So how did stores boost the official 29-day shopping period? Opening up on Thanksgiving Day and moving Cyber Monday to Turkey Day itself.
For the first time, the likes of Sears opened the doors on what traditionally has been a retail holiday. It also has been holding Black Friday sales for months to get more shoppers through the doors.
National Retail Federation spokeswoman Kathy Grannis said 18 million people said they shopped on Thanksgiving Day last year and though that's not enough to make the day a record breaker, "a lot of retailers are finding benefit to opening their doors to holiday shopping."
"Our decision to stay open on Thanksgiving Day was based on our customers' response and desire to have an extra day to shop," said David Friedman, senior vice president of Sears Holdings and president of marketing. "We are always listening to our customers to make their shopping experience easier, and now, by being open on Thanksgiving, they can start their shopping early or pick up last minute items needed for their Thanksgiving celebration."
Black Friday also started Thursday for Walmart, which said it would price-match competitors' Black Friday ads. The discount-retailing giant put its Black Friday specials online Thursday and began offering treats and entertainment at midnight Friday morning for the five hours preceding its electronics deals.
"We're making this year's Friday after Thanksgiving a special, festive event with big savings starting at midnight, and lots of food and fun for our customers while they shop and wait for the electronics deals starting at 5 a.m.," said Stephen Quinn, executive vice president and chief marketing officer for Walmart.
The last couple of Christmas seasons have been pretty anemic for retailers as a result of the recession, with sales in 2009 up just 0.4 percent over 2008, which itself saw sales plummet 3.9 percent from 2007, Grannis said.
Grannis said 40 percent of consumers start their holiday shopping before Halloween. By Thanksgiving, that number is approaching 77 percent.
SpendingPulse says retail sales have been improving since August with early November increases in "key holiday categories" pointing to a "solid start to the holiday season."
"For now at least, we are seeing some decent growth numbers and while levels are not yet back to 2007, the year-over-year growth stats are helping to get the holiday season off to an encouraging start," SpendingPulse Vice President for Research and Analysis Michael McNamara said.
The National Retail Federation is forecasting a 2.3 percent increase in spending to $447.1 billion.
A survey, conducted by BIGresearch of 8,767 consumers Oct. 5-12, found consumers plan to increase holiday-related spending slightly from last year to an average $688.87 from $681.37, and turn their attention away from basic necessities, adding co-workers and others -- including themselves -- back onto their giving lists. Fewer people said they planned to do all their shopping at discounters.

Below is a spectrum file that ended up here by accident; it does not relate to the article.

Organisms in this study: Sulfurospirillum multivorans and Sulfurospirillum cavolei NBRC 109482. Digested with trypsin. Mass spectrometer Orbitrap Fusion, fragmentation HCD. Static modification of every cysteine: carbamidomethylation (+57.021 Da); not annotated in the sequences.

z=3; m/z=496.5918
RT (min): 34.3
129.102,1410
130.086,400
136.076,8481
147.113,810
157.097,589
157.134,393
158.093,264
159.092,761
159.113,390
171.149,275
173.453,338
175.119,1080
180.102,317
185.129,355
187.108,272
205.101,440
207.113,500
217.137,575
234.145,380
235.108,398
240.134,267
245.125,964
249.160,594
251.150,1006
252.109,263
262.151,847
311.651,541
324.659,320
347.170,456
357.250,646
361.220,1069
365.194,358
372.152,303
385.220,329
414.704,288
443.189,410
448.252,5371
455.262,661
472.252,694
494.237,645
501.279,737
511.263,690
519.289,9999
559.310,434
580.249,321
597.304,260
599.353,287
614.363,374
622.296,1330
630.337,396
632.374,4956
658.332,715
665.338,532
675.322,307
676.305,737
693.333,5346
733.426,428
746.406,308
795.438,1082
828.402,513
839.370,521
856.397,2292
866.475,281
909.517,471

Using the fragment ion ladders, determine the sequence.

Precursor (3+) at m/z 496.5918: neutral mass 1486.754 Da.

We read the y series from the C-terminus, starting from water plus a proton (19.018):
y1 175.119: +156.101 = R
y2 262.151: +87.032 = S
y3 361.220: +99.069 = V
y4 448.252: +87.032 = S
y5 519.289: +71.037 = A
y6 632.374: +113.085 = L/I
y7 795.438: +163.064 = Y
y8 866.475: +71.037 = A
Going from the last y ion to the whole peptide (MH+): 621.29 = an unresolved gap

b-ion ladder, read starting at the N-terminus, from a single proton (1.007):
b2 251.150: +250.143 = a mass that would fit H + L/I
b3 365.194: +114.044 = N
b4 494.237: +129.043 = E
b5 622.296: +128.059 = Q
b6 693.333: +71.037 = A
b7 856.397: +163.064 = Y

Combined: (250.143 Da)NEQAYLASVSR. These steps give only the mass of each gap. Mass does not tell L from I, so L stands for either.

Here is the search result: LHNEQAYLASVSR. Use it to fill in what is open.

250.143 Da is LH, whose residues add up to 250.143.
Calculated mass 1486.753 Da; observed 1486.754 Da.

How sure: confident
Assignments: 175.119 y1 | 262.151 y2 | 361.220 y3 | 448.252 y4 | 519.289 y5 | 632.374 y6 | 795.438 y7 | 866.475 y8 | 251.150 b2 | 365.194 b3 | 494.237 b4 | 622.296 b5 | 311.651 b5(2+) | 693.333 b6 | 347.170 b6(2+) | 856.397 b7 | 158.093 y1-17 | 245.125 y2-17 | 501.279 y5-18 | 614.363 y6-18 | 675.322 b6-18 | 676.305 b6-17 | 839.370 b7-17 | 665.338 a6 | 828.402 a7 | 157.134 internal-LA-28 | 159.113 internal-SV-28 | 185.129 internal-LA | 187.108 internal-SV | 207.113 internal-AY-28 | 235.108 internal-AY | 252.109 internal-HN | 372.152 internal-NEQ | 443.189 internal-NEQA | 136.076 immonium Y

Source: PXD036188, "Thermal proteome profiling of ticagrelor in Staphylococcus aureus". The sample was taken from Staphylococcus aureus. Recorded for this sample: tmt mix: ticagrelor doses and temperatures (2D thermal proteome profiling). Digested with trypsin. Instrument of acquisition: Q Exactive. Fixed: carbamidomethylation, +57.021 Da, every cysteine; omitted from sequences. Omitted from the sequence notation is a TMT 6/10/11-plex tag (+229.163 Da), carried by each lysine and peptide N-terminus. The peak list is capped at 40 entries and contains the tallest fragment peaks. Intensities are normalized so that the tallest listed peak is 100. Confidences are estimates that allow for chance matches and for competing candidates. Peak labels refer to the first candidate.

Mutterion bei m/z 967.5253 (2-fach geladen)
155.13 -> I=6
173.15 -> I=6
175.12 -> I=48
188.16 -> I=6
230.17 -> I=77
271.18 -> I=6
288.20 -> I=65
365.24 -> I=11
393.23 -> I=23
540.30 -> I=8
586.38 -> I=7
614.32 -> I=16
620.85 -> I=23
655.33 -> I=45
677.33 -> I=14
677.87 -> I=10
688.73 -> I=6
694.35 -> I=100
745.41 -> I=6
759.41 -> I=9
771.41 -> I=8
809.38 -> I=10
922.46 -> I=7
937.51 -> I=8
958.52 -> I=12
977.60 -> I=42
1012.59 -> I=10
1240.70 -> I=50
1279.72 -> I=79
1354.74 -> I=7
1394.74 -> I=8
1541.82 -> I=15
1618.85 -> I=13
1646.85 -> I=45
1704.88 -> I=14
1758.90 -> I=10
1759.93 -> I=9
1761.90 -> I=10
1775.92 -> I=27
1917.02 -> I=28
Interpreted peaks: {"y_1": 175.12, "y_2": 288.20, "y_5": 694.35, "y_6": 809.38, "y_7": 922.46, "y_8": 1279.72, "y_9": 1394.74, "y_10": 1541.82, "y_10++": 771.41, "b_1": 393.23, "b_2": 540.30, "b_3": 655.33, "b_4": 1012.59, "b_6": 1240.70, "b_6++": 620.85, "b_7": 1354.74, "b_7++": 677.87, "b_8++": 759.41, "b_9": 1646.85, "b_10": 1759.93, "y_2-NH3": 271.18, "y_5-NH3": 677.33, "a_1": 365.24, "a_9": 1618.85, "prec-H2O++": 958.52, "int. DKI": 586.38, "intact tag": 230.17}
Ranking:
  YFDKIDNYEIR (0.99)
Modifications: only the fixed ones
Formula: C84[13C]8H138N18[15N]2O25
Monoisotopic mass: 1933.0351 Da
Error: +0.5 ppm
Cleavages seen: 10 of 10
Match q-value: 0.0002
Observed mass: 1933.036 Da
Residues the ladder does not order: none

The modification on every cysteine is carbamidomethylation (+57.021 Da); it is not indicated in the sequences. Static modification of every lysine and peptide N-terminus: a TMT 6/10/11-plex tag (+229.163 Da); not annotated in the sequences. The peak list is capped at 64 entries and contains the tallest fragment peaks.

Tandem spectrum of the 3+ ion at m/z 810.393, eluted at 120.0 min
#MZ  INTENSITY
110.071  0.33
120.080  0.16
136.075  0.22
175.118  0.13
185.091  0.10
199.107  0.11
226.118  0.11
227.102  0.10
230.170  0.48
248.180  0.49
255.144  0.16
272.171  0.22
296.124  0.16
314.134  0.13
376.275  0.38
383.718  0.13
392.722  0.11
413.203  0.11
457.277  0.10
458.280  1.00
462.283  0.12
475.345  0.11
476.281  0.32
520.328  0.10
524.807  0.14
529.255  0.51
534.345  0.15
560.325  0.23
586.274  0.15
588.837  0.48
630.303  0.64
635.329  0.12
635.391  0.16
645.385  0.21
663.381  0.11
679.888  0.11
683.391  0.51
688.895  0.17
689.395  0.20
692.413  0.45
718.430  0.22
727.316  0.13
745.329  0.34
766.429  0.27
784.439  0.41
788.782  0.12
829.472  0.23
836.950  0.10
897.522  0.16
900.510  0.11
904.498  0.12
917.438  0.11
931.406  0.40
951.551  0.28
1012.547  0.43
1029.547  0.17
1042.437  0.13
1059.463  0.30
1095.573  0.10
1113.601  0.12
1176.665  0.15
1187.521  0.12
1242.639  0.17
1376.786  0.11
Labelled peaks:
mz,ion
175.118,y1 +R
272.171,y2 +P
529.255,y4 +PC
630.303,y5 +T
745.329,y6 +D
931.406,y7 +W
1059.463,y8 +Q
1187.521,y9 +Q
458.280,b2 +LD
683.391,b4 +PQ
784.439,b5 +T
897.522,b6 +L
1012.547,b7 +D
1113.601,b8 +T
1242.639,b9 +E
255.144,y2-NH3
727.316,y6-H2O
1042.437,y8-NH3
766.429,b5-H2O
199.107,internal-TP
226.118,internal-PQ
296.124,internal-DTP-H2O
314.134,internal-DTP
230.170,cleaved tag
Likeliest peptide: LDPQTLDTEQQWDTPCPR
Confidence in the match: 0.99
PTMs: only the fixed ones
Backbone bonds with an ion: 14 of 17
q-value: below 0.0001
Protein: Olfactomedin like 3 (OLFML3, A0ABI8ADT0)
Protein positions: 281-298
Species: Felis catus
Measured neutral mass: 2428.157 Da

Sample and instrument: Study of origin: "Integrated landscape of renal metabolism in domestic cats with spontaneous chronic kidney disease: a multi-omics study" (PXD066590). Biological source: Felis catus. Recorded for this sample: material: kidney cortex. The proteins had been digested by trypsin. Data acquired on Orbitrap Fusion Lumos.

And the shopping process itself is changing. Consumers long have been comparison shopping on foot and online. Now they are starting to do it via smartphone (26.8 percent said they'd use that method) and retailers are jumping on the trend, offering mobile apps and Web sites complete with product reviews.
One thing the recession has taught consumers is that debt is a bad thing. NRF said fewer will be using credit cards this season with debit cards (43 percent) and cash (25.7 percent) reigning supreme.
"Many families may choose to leave credit cards at home as they shop this year, making sure to only purchase what's on their list and within their budget," NRF President and Chief Executive Officer Matthew Shay said.
But for many the recession isn't over and for others the attitudes adopted in the last couple of years are permanent.
The Research Shop Inc. reports more than half of the 2,700 consumers in the United States and Canada queried in April saw their financial situations as only fair (39 percent) or poor (17 percent) and just 38 percent were expecting their prospects to improve. Nevertheless, 28 percent planned to loosen the purse-strings although the focus was still on need or replacement rather than discretionary spending.
As an indication of the improving economic situation, 20 percent of consumers told NRF pollsters they planned to shop for jewelry this year, compared with 18 percent last year.
"You can read into that people are more willing to spend," Grannis said.
Both the toy and housewares industries said the recession didn't much affect sales: toys because parents still want to make their children happy and housewares because people entertained more at home rather than partying outside, spokesmen for those industries have said.